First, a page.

The recent passing of Steve Jobs has left many wondering who will come forward to fill Job’s shoes as the guru of user friendly, personal technology, a position Jobs has held since 1977 when he and partner Steve Wozniak shocked the industry with the introduction of the Apple II personal computer. The Apple II was followed by a succession of computer innovations that changed the world. In 84 the streamlined Apple IIE was released. That same year a new concept in computers also made its debut, the Macintosh 128k the computer that revolutionized the industry.
Yes, Jobs was king of the hill, but rather than stop and bask in the glory he pressed forward looking for new and better ways to make personal computing even more user friendly. He left Apple that year and wouldn’t return for over ten years. But when he returned he picked up right where he left off and helped restore Apple to it’s former glory and beyond releasing products like the iBook, iMac, iPod in several different formats, iTunes, the MacBook Air, MacPro, Iphone and finally the iPad. In the near future there will be an iPhone 5, iPad3, an even thinner MacBook Air and new generations of other Apple hits. You can rest assured that there are already new product in different stages of development at Apple and at their core is the genius of Steve Jobs .
Jobs innovations are felt in several facets of our lives and have become a standard in not only personal computers, but music, movies, and mobile communications as well. Steve Jobs was a driven man. His success is inspirational. In reading about Jobs life I came across the following seven principles that drove Jobs success.
Steve Jobs and the 7 Rules of Success
1. Do what you love. Jobs once said, “People with passion can change the world for better.” Asked about the advice he would offer would-be entrepreneurs, he said, “I’d get a job as a busboy or something until I figured out what I was really passionate about.” That’s how much it meant to him. Passion is everything.
2. Put a dent in the universe. Jobs believed in the power of vision. He once asked then-Pepsi President, John Sculley, “Do you want to spend your life selling sugar water or do you want to change the world?” Don’t lose sight of the big vision.
3. Make connections. Jobs once said creativity is connecting things. He meant that people with a broad set of life experiences can often see things that others miss. He took calligraphy classes that didn’t have any practical use in his life — until he built the Macintosh. Jobs traveled to India and Asia. He studied design and hospitality. Don’t live in a bubble. Connect ideas from different fields.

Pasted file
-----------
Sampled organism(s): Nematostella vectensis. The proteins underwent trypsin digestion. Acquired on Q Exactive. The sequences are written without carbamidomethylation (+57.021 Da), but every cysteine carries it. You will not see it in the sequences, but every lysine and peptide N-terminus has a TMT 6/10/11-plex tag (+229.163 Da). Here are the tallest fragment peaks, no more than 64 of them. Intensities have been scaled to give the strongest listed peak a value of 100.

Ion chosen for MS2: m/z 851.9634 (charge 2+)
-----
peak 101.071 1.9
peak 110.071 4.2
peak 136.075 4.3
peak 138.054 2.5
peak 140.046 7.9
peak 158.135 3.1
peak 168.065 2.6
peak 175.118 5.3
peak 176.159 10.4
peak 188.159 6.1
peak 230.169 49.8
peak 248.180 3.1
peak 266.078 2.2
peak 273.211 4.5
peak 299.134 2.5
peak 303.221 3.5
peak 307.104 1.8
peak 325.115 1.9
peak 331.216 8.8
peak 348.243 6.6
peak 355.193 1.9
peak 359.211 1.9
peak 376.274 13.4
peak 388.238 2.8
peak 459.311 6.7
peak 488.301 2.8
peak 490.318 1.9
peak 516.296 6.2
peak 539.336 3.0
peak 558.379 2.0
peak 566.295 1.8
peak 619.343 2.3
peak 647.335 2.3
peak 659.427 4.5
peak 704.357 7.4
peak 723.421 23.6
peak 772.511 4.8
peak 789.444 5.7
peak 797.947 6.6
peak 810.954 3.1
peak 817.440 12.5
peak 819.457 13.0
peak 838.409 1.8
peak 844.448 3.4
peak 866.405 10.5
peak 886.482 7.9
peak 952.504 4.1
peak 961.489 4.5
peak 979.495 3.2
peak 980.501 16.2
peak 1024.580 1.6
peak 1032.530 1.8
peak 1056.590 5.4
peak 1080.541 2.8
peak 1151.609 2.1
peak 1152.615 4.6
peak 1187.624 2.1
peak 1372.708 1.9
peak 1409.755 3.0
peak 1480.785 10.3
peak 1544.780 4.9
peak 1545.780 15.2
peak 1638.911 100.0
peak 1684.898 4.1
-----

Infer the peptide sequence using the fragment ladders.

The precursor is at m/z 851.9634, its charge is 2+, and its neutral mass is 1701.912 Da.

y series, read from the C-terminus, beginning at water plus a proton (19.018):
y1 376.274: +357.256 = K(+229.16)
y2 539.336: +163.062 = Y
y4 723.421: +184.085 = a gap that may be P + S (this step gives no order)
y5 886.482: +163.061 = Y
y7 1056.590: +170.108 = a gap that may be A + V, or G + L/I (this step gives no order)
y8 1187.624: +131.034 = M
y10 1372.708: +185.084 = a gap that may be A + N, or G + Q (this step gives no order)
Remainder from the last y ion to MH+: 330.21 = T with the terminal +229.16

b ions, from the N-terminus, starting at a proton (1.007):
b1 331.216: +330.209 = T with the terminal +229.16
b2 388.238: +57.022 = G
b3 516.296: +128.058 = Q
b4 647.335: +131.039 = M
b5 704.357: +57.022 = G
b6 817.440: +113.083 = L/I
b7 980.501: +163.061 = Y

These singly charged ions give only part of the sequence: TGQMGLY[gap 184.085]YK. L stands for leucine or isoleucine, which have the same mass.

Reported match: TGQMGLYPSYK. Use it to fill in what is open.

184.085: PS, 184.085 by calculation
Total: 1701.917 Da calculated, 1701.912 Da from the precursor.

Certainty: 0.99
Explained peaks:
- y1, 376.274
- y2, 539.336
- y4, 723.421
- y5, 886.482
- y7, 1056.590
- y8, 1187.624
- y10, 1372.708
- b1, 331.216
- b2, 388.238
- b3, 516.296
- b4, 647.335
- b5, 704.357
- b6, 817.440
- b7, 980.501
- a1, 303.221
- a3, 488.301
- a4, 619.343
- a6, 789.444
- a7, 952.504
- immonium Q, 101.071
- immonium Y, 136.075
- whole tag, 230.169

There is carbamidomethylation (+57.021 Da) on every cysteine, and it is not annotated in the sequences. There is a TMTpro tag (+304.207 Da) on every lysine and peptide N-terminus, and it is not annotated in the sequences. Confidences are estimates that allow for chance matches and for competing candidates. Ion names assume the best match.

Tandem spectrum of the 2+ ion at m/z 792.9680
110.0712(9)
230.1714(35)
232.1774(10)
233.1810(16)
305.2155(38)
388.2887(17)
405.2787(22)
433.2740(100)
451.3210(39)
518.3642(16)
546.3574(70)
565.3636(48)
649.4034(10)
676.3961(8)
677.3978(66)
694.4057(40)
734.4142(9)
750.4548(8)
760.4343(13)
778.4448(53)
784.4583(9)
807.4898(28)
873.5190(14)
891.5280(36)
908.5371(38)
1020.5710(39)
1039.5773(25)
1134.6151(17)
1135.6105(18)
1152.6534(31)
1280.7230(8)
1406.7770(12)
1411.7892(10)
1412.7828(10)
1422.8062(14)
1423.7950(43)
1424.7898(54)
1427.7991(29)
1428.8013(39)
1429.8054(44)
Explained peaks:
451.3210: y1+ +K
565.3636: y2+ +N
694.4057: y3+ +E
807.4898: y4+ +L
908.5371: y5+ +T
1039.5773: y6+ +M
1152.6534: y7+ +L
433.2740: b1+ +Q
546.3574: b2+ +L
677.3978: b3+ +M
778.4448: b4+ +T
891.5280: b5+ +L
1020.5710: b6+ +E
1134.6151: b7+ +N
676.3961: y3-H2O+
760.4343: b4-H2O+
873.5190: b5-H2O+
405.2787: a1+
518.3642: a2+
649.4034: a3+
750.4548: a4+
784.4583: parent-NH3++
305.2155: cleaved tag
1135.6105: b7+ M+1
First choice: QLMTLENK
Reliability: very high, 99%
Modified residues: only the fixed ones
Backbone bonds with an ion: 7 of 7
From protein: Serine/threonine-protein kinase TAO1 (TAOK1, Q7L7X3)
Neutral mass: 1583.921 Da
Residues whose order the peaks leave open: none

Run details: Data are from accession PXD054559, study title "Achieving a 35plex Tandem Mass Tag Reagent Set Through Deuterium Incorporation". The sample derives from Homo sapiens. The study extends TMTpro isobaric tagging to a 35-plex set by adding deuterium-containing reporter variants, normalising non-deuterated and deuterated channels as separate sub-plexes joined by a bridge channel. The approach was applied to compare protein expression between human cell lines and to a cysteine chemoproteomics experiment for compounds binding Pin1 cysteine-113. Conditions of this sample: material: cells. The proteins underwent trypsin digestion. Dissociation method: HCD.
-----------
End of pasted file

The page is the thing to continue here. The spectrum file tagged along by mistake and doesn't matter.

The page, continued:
4. Say no to 1,000 things. Jobs was as proud of what Apple chose not to do as he was of what Apple did. When he returned in Apple in 1997, he took a company with 350 products and reduced them to 10 products in a two-year period. Why? So he could put the “A-Team” on each product. What are you saying “no” to?
5. Create insanely different experiences. Jobs also sought innovation in the customer-service experience. When he first came up with the concept for the Apple Stores, he said they would be different because instead of just moving boxes, the stores would enrich lives. Everything about the experience you have when you walk into an Apple store is intended to enrich your life and to create an emotional connection between you and the Apple brand. What are you doing to enrich the lives of your customers?
6. Master the message. You can have the greatest idea in the world, but if you can’t communicate your ideas, it doesn’t matter. Jobs was the world’s greatest corporate storyteller. Instead of simply delivering a presentation like most people do, he informed, he educated, he inspired and he entertained, all in one presentation.
7. Sell dreams, not products. Jobs captured our imagination because he really understood his customer. He knew that tablets would not capture our imaginations if they were too complicated. The result? One button on the front of an iPad. It’s so simple, a 2-year-old can use it. Your customers don’t care about your product. They care about themselves, their hopes, their ambitions. Jobs taught us that if you help your customers reach their dreams, you’ll win them over.
There’s one story that I think sums up Jobs’ career at Apple. An executive who had the job of reinventing the Disney Store once called up Jobs and asked for advice. His counsel? Dream bigger. I think that’s the best advice he could leave us with. See genius in your craziness, believe in yourself, believe in your vision, and be constantly prepared to defend those ideas.
Can you live by these principles? Can you focus on your life’s purpose and eliminate the attitudes and behaviors that have always stopped you from achieving your dream? Easier said than done, right? But remember Jobs did it and so have countless other successful people. It can be done. all you need to do is follow these principles with a sense of purpose, determination and resolve. Let Jobs life be an inspiration to us all. Turn your dreams into reality! And when you’ve accomplished that – DREAM BIGGER!
Who knows, with a little luck you could be the next Steve Jobs…
Just a Thought…